Raising a Child with a Military Co-Parent

Veterans Day is intended to honor and thank all military personnel who served the United States. On Veterans Day, I can’t help but to think about all of the brave individuals that sacrifice their needs to serve and protect our country. This really reigns close to home because my son’s father is a member of the military. As two parents trying to raise this beautiful human being, we have learned that co-parenting is very different when the military is involved.

Co-parenting is a really difficult situation to be in, but it is amplified when you co-parent with a someone who is active in the military. The commitment to serve along with splitting responsibilities for a child takes tact to manage. The amount of time away tends to affect relationships; deployments for months at a time are really hard to fathom for those children longing to spend time with the parent and the communication restrictions can be extremely challenging.

There are missed birthdays and milestone moments in our child’s life that my son’s father didn’t get to see because of the commitment he made to our nation. “All Sacrifice some, and some sacrifice all” is a quote that remains true as I watch how these military parents do their best to be present in their children’s life while honoring our nation through service.

Below I have listed two challenges that we have experienced while trying to co-parent. I have also listed some solutions that have worked in our situation that you could modify to help with yours.

1. Carrying the Burden

The parent who is not in the military may feel as if they are the one who is carrying all of the weight. When a child is sick, the military parent cannot just leave deployment or be there for an awards day. I know “carrying the burden” is something that I have felt before, but I had to understand that if the military parent could be there, he would. No one would want to purposefully miss out on being a part of their child’s life.

Solution: Lean on help from Village! The military community is tight knit and there are other people who may be experiencing the same thing. Lean on other military spouses for support and guidance during challenging times. Build your village so that you and your little ones have full support while the military parent is performing duties.

2. Separation Anxiety

My son loves his father dearly which tends to create a sense of separation anxiety when Dad is away serving the country. Seeing a child miss a parent is a really sad experience. This is why everyone cries when they watch the reuniting videos between a military parent and their little ones. This one of the most significant challenges when co-parenting with a military parent.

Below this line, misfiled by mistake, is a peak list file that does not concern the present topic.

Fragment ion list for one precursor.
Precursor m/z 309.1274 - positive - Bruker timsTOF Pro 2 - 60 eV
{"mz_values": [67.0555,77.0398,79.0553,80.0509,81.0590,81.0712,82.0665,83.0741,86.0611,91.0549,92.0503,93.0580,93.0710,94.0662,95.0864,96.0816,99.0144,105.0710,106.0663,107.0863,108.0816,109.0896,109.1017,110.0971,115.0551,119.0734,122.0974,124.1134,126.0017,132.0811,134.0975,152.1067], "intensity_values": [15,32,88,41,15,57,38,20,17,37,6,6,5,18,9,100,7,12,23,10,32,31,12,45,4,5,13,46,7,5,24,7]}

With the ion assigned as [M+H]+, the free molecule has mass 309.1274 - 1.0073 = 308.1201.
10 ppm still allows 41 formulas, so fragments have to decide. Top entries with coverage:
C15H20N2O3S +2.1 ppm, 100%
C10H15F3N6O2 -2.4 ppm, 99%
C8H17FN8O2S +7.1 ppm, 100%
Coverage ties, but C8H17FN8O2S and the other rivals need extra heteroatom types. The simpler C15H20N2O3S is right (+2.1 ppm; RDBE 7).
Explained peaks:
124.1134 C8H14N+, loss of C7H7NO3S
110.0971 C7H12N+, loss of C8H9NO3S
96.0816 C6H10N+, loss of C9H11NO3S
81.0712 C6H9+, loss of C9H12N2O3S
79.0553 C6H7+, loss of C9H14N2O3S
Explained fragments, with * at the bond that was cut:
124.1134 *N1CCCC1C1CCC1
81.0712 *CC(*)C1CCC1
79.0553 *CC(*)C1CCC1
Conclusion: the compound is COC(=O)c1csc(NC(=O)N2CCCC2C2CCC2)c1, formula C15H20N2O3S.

Solution:  Set visiting schedule. We try to ensure that my son spends as much time with his father as possible when the military schedule permits. We also are upfront about what a parent being in the military means. Our child is now old enough to understand what an honor it is for his parent to serve the country and how this also means my son may need to sacrifice some time with Dad for the greater good.

The ultimate goal of co-parenting is to show that equality of involvement between both parents. You would never want the child to feel like one parent is more involved than the other. Our son loves both of us equally, but constantly being separated from his dad due to the military commitment can greatly impact that their relationship which is something we refuse to let happen.

The ability to serve our nation is too great of an honor to allow it to adversely impact the way our veterans co-parent. As a non-military parent co-parenting with a military parent, I believe it’s imperative to overcome these challenges and help your children see you and your co-parent as equal in your roles as dependable adults and loving parents.

I hope you all read this and have a greater respect for those serving our nation and all that they sacrifice to protect us as well as gain a better understanding on how we can assist these military parents in overcoming challenges of co-parenting.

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